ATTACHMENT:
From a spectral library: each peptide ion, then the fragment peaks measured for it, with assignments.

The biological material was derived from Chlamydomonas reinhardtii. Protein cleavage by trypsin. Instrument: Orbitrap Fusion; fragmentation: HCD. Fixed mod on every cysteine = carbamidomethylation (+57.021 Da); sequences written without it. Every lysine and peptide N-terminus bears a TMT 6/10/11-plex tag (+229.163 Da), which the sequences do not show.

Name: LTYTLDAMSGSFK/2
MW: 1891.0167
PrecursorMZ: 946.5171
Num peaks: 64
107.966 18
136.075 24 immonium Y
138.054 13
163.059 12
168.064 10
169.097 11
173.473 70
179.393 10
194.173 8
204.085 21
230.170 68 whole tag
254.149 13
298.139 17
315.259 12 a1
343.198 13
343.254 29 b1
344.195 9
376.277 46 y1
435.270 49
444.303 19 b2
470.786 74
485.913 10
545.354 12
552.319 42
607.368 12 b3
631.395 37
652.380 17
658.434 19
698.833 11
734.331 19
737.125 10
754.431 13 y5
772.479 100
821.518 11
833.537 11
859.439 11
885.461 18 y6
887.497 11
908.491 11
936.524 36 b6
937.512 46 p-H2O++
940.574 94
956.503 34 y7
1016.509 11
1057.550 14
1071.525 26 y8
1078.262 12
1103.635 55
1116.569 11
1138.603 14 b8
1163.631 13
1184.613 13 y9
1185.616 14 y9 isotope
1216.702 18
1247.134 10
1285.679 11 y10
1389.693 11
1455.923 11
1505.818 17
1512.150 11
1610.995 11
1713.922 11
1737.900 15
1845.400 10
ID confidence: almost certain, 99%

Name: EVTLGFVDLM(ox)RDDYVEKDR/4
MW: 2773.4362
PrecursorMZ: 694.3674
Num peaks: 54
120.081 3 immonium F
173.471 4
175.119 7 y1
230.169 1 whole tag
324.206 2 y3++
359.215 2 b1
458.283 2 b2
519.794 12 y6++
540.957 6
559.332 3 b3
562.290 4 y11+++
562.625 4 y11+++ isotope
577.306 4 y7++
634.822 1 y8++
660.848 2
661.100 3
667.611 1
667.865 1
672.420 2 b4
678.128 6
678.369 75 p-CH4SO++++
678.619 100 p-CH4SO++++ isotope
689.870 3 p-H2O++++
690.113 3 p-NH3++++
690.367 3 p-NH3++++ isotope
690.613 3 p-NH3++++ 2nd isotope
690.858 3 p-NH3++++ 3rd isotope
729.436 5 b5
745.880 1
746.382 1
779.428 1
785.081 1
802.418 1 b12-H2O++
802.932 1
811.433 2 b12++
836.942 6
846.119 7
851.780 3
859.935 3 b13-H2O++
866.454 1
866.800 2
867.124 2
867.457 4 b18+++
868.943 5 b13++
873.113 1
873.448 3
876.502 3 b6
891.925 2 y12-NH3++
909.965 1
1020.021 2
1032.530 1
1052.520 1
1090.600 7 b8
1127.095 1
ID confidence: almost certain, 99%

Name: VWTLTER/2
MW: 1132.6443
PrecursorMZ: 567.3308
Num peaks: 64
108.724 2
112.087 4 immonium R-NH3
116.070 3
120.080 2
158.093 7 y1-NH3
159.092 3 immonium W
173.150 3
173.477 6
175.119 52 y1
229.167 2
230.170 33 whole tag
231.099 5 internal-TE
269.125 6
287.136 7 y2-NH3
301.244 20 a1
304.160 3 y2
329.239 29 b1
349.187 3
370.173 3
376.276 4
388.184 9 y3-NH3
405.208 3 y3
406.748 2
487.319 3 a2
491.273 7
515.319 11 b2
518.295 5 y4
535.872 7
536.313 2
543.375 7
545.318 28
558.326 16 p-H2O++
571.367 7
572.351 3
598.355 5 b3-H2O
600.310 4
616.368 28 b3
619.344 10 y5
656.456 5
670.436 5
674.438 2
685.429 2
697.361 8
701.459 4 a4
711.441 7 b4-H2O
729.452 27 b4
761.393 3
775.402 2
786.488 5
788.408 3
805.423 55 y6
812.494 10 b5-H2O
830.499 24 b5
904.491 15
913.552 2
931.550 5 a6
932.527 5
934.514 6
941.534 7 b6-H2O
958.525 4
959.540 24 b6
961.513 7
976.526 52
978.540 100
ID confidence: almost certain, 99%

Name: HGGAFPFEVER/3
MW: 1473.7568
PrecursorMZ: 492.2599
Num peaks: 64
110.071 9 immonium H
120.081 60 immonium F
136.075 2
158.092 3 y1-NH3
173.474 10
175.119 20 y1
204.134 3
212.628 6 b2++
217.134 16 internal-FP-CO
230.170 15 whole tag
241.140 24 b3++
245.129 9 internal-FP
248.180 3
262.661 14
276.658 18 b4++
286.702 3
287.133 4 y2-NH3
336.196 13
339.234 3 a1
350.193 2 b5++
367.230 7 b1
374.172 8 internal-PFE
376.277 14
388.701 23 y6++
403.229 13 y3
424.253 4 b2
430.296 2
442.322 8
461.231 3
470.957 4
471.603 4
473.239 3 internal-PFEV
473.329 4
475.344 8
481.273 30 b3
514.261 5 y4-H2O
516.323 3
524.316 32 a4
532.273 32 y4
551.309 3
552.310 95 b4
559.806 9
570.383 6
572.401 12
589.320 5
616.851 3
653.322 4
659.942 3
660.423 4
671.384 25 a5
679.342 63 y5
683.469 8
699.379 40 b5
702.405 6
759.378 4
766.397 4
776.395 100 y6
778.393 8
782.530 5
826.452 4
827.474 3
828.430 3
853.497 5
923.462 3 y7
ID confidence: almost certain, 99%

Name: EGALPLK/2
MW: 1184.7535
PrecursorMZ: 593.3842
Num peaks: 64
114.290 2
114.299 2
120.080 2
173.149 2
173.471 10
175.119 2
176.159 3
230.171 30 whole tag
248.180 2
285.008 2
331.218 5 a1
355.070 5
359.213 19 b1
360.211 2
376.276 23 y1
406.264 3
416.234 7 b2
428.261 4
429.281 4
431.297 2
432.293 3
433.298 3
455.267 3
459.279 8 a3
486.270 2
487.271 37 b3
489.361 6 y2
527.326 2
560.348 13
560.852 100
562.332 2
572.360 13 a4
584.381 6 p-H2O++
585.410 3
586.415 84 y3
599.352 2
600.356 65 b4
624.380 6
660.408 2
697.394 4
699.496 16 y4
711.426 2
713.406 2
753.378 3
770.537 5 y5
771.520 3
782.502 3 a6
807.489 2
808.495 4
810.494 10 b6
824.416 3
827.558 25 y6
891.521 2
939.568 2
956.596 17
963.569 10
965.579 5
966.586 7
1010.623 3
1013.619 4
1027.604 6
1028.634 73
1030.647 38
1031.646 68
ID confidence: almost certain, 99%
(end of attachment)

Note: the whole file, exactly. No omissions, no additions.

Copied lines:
From a spectral library: each peptide ion, then the fragment peaks measured for it, with assignments.

The biological material was derived from Chlamydomonas reinhardtii. Protein cleavage by trypsin. Instrument: Orbitrap Fusion; fragmentation: HCD. Fixed mod on every cysteine = carbamidomethylation (+57.021 Da); sequences written without it. Every lysine and peptide N-terminus bears a TMT 6/10/11-plex tag (+229.163 Da), which the sequences do not show.

Name: LTYTLDAMSGSFK/2
MW: 1891.0167
PrecursorMZ: 946.5171
Num peaks: 64
107.966 18
136.075 24 immonium Y
138.054 13
163.059 12
168.064 10
169.097 11
173.473 70
179.393 10
194.173 8
204.085 21
230.170 68 whole tag
254.149 13
298.139 17
315.259 12 a1
343.198 13
343.254 29 b1
344.195 9
376.277 46 y1
435.270 49
444.303 19 b2
470.786 74
485.913 10
545.354 12
552.319 42
607.368 12 b3
631.395 37
652.380 17
658.434 19
698.833 11
734.331 19
737.125 10
754.431 13 y5
772.479 100
821.518 11
833.537 11
859.439 11
885.461 18 y6
887.497 11
908.491 11
936.524 36 b6
937.512 46 p-H2O++
940.574 94
956.503 34 y7
1016.509 11
1057.550 14
1071.525 26 y8
1078.262 12
1103.635 55
1116.569 11
1138.603 14 b8
1163.631 13
1184.613 13 y9
1185.616 14 y9 isotope
1216.702 18
1247.134 10
1285.679 11 y10
1389.693 11
1455.923 11
1505.818 17
1512.150 11
1610.995 11
1713.922 11
1737.900 15
1845.400 10
ID confidence: almost certain, 99%

Name: EVTLGFVDLM(ox)RDDYVEKDR/4
MW: 2773.4362
PrecursorMZ: 694.3674
Num peaks: 54
120.081 3 immonium F
173.471 4
175.119 7 y1
230.169 1 whole tag
324.206 2 y3++
359.215 2 b1
458.283 2 b2
519.794 12 y6++
540.957 6
559.332 3 b3
562.290 4 y11+++
562.625 4 y11+++ isotope
577.306 4 y7++
634.822 1 y8++
660.848 2
661.100 3
667.611 1
667.865 1
672.420 2 b4
678.128 6
678.369 75 p-CH4SO++++
678.619 100 p-CH4SO++++ isotope
689.870 3 p-H2O++++
690.113 3 p-NH3++++
690.367 3 p-NH3++++ isotope
690.613 3 p-NH3++++ 2nd isotope
690.858 3 p-NH3++++ 3rd isotope
729.436 5 b5
745.880 1
746.382 1
779.428 1
785.081 1
802.418 1 b12-H2O++
802.932 1
811.433 2 b12++
836.942 6
846.119 7
851.780 3
859.935 3 b13-H2O++
866.454 1
866.800 2
867.124 2
867.457 4 b18+++
868.943 5 b13++
873.113 1
873.448 3
876.502 3 b6
891.925 2 y12-NH3++
909.965 1
1020.021 2
1032.530 1
1052.520 1
1090.600 7 b8
1127.095 1
ID confidence: almost certain, 99%

Name: VWTLTER/2
MW: 1132.6443
PrecursorMZ: 567.3308
Num peaks: 64
108.724 2
112.087 4 immonium R-NH3
116.070 3
120.080 2
158.093 7 y1-NH3
159.092 3 immonium W
173.150 3
173.477 6
175.119 52 y1
229.167 2
230.170 33 whole tag
231.099 5 internal-TE
269.125 6
287.136 7 y2-NH3
301.244 20 a1
304.160 3 y2
329.239 29 b1
349.187 3
370.173 3
376.276 4
388.184 9 y3-NH3
405.208 3 y3
406.748 2
487.319 3 a2
491.273 7
515.319 11 b2
518.295 5 y4
535.872 7
536.313 2
543.375 7
545.318 28
558.326 16 p-H2O++
571.367 7
572.351 3
598.355 5 b3-H2O
600.310 4
616.368 28 b3
619.344 10 y5
656.456 5
670.436 5
674.438 2
685.429 2
697.361 8
701.459 4 a4
711.441 7 b4-H2O
729.452 27 b4
761.393 3
775.402 2
786.488 5
788.408 3
805.423 55 y6
812.494 10 b5-H2O
830.499 24 b5
904.491 15
913.552 2
931.550 5 a6
932.527 5
934.514 6
941.534 7 b6-H2O
958.525 4
959.540 24 b6
961.513 7
976.526 52
978.540 100
ID confidence: almost certain, 99%

Name: HGGAFPFEVER/3
MW: 1473.7568
PrecursorMZ: 492.2599
Num peaks: 64
110.071 9 immonium H
120.081 60 immonium F
136.075 2
158.092 3 y1-NH3
173.474 10
175.119 20 y1
204.134 3
212.628 6 b2++
217.134 16 internal-FP-CO
230.170 15 whole tag
241.140 24 b3++
245.129 9 internal-FP
248.180 3
262.661 14
276.658 18 b4++
286.702 3
287.133 4 y2-NH3
336.196 13
339.234 3 a1
350.193 2 b5++
367.230 7 b1
374.172 8 internal-PFE
376.277 14
388.701 23 y6++
403.229 13 y3
424.253 4 b2
430.296 2
442.322 8
461.231 3
470.957 4
471.603 4
473.239 3 internal-PFEV
473.329 4
475.344 8
481.273 30 b3
514.261 5 y4-H2O
516.323 3
524.316 32 a4
532.273 32 y4
551.309 3
552.310 95 b4
559.806 9
570.383 6
572.401 12
589.320 5
616.851 3
653.322 4
659.942 3
660.423 4
671.384 25 a5
679.342 63 y5
683.469 8
699.379 40 b5
702.405 6
759.378 4
766.397 4
776.395 100 y6
778.393 8
782.530 5
826.452 4
827.474 3
828.430 3
853.497 5
923.462 3 y7
ID confidence: almost certain, 99%

Name: EGALPLK/2
MW: 1184.7535
PrecursorMZ: 593.3842
Num peaks: 64
114.290 2
114.299 2
120.080 2
173.149 2
173.471 10
175.119 2
176.159 3
230.171 30 whole tag
248.180 2
285.008 2
331.218 5 a1
355.070 5
359.213 19 b1
360.211 2
376.276 23 y1
406.264 3
416.234 7 b2
428.261 4
429.281 4
431.297 2
432.293 3
433.298 3
455.267 3
459.279 8 a3
486.270 2
487.271 37 b3
489.361 6 y2
527.326 2
560.348 13
560.852 100
562.332 2
572.360 13 a4
584.381 6 p-H2O++
585.410 3
586.415 84 y3
599.352 2
600.356 65 b4
624.380 6
660.408 2
697.394 4
699.496 16 y4
711.426 2
713.406 2
753.378 3
770.537 5 y5
771.520 3
782.502 3 a6
807.489 2
808.495 4
810.494 10 b6
824.416 3
827.558 25 y6
891.521 2
939.568 2
956.596 17
963.569 10
965.579 5
966.586 7
1010.623 3
1013.619 4
1027.604 6
1028.634 73
1030.647 38
1031.646 68
ID confidence: almost certain, 99%